The Power of Ethical Consumers
NOTE: This is a guest post from our friends at Ethikus. It was originally posted on their blog.
In the political process, some people believe that their vote doesn’t matter. Thatís just wrong, as is the notion that when you “vote with your wallet” by shopping and eating at stores and restaurants that do good, it doesn’t matter.
Informed customers who care about the environment, their community and business ethics are a huge force for change. And there are a lot of them out there, like you. Whether you read product labels carefully, bring in a travel mug for your morning coffee, or take extra care to recycle, you are part of a growing segment of U.S. consumers who want to spend their money according to their values.
Part of what makes this group of people powerful is the capital they control. They can choose to reward businesses that share their values with their continued patronage, which encourages other businesses to make changes to attract them. Sustainability is rewarded and spread naturally. Sustainability becomes sustainable, from a business perspective (actually, it has been for years).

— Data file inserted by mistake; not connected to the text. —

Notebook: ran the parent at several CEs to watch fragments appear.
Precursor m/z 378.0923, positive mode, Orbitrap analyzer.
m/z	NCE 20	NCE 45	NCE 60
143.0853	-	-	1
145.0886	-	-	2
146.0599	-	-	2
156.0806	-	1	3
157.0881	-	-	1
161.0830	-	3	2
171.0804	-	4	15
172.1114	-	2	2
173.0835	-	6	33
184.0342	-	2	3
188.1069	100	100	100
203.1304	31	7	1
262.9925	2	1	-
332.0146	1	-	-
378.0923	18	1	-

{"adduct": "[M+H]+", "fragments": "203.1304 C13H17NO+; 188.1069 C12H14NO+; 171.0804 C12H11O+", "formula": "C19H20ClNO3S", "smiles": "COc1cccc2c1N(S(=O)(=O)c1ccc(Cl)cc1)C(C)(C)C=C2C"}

However, there are two obstacles to unlocking that power: it is hard to know which businesses have ethical and sustainable practices, so consumers who care can’t use a significant portion of their spending dollars at these establishments, and they aren’t coordinated to make a maximum impact.
Imagine if the thousands of ethical consumers in New York pledged for one week to make an effort to support the hundreds of businesses that do good with their everyday practices. The people would discover many new places to shop and eat they didn’t know about before, those businesses would get a huge boon in publicity and revenue, and other businesses, big and small, would perk up to the multiple opportunities present in “going green” and business ethics.
In a nutshell, that’s what ethikus created with Shop Your Values Week, taking place in New York City May 3-10th, and our database of local businesses that are ethical and sustainable. All it takes is a pledge.
Clean Hands, Clean World
Photo courtesy of Ethikus.